Stock Market - Demat Accounts

Demat refers to a dematerialized account. 

Though the company is under obligation to offer the securities in both physical and demat mode, you have the choice to receive the securities in either mode.

If you wish to have securities in demat mode, you need to indicate the name of the depository and also of the depository participant with whom you have depository account in your application.

It is, however desirable that you hold securities in demat form as physical securities carry the risk of being fake, forged or stolen.

Just as you have to open an account with a bank if you want to save your money, make cheque payments etc, Nowadays, you need to open a demat account if you want to buy or sell stocks.

So it is just like a bank account where actual money is replaced by shares. You have to approach the DPs (remember, they are like bank branches), to open your demat account. Let's say your portfolio of shares looks like this: 150 of Infosys, 50 of Wipro, 200 of HLL and 100 of ACC. All these will show in your demat account. So you don't have to possess any physical certificates showing that you own these shares. They are all held electronically in your account. As you buy and sell the shares, they are adjusted in your account. Just like a bank passbook or statement, the DP will provide you with periodic statements of holdings and transactions.

Is a demat account a must?

Nowadays, practically all trades have to be settled in dematerialised form. Although the market regulator, the Securities and Exchange Board of India (SEBI), has allowed trades of upto 500 shares to be settled in physical form, nobody wants physical shares any more.

* So a demat account is a must for trading and investing.

Most banks are also DP participants, as are many brokers. You can choose your very own DP. To get a list, visit the NSDL and CDSL websites and see who the registered DPs are. A broker is separate from a DP. A broker is a member of the stock exchange, who buys and sells shares on his behalf and on behalf of his clients. A DP will just give you an account to hold those shares.  You do not have to take the same DP that your broker takes. You can choose your own.

Banks are also advantageous because of the number of branches they have. Some banks give the option of opening a Demat account in any branch, while others restrict themselves to a selected set of branches.

Some private banks also provide online access to the Demat account. So, you can check on your holdings, transactions and status of requests through the net banking facility. A broker who acts as a DP may not be able to provide these services.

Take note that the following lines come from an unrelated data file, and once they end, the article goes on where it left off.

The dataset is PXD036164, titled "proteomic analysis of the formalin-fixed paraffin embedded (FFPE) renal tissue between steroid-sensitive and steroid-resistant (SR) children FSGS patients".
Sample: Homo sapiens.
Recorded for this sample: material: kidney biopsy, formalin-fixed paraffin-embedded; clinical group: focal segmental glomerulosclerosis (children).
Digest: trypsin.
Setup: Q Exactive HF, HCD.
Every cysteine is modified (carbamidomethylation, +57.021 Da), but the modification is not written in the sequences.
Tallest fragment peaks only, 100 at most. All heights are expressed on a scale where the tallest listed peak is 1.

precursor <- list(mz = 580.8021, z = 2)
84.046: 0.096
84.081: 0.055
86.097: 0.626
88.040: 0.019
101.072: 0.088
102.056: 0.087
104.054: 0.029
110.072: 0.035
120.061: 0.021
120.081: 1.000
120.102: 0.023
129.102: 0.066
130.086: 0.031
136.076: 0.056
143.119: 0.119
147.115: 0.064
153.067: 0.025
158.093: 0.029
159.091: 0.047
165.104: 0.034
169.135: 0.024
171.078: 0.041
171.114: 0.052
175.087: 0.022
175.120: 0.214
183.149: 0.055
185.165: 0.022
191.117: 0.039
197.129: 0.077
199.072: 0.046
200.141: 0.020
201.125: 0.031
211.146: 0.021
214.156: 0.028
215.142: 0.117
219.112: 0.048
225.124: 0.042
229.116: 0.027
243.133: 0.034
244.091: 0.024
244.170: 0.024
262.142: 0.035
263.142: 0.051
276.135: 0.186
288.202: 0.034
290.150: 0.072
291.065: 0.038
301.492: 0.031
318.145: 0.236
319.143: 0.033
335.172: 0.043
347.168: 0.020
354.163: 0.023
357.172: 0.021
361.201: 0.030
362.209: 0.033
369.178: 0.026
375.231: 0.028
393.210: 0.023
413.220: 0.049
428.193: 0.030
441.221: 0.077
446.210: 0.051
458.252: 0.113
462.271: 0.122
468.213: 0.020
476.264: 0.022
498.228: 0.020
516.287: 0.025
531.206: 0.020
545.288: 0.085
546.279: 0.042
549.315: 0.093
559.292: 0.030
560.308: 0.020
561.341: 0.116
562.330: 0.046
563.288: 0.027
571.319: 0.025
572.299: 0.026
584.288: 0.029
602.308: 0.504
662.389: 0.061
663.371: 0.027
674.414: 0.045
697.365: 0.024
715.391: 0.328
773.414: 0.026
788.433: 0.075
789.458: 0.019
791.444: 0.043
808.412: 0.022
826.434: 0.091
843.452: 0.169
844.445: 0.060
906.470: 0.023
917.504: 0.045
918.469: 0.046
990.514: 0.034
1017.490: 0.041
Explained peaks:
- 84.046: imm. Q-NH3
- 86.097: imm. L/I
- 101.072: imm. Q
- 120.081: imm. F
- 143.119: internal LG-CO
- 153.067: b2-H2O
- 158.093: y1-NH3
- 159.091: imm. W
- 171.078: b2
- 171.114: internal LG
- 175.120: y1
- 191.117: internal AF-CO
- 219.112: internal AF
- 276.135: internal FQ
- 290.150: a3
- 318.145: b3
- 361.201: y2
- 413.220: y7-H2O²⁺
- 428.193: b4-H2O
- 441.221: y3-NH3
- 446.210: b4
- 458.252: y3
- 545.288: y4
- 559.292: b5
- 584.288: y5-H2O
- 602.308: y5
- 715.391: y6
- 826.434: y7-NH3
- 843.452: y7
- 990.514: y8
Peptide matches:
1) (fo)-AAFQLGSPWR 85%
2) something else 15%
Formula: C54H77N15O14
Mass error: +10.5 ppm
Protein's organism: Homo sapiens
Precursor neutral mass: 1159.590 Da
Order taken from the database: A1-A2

The cost of opening and holding a Demat account. There are four major charges usually levied on a Demat account: Account opening fee, annual maintenance fee, custodian fee and transaction fee. All the charges vary from DP to DP.

Depending on the DP, there may or may not be an opening account fee. Most players levy this when you re-open a Demat account, though the Stock Holding Corporation offers a lifetime account opening fee, which allows you to hold on to your Demat account over a long period. This fee is refundable.

Annual maintenance fee: This is also known as folio maintenance charges, and is generally levied in advance.

Custodian fee: This fee is charged monthly and depends on the number of securities (international securities identification numbers – ISIN) held in the account. It generally ranges between Rs. 0.5 to Rs. 1 per ISIN per month. DPs will not charge custody fee for ISIN on which the companies have paid one-time custody charges to the depository.

Transaction fee: The transaction fee is charged for crediting/debiting securities to and from the account on a monthly basis. While some DPs, charge a flat fee per transaction.  The fee also differs based on the kind of transaction (buying or selling). Some DPs charge only for debiting the securities while others charge for both. The DPs also charge if your instruction to buy/sell fails or is rejected.

In addition, service tax is also charged by the DPs.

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